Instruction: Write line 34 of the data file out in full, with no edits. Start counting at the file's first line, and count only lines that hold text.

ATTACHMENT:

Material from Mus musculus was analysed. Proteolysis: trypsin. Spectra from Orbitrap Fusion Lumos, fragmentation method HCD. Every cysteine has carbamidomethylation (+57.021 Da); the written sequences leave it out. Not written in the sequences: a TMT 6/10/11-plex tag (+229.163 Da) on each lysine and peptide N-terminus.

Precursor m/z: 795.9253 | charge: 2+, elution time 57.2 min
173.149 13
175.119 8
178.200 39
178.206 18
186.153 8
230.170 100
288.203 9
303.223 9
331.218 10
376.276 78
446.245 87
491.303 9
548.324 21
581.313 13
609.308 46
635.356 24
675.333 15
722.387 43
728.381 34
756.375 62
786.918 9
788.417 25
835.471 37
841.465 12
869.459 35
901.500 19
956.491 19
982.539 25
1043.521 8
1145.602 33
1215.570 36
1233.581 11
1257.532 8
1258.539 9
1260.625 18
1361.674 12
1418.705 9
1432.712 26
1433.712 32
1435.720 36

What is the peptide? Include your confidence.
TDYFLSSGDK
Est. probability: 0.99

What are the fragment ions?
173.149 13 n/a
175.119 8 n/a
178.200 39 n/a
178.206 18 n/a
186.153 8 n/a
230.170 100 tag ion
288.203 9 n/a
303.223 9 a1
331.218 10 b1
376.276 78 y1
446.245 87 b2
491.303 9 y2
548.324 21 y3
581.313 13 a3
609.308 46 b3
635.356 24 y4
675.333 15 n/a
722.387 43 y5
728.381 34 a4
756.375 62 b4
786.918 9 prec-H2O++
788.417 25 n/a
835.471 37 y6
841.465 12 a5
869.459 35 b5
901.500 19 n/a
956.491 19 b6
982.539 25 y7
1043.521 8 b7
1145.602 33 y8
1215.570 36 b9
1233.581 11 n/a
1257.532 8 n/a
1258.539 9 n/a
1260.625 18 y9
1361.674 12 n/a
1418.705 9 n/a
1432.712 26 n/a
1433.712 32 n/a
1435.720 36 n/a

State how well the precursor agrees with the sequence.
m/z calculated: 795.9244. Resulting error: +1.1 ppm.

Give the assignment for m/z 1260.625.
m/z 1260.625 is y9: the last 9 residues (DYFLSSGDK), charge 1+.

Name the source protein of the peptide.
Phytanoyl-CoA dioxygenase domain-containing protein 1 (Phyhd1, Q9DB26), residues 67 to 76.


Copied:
1233.581 11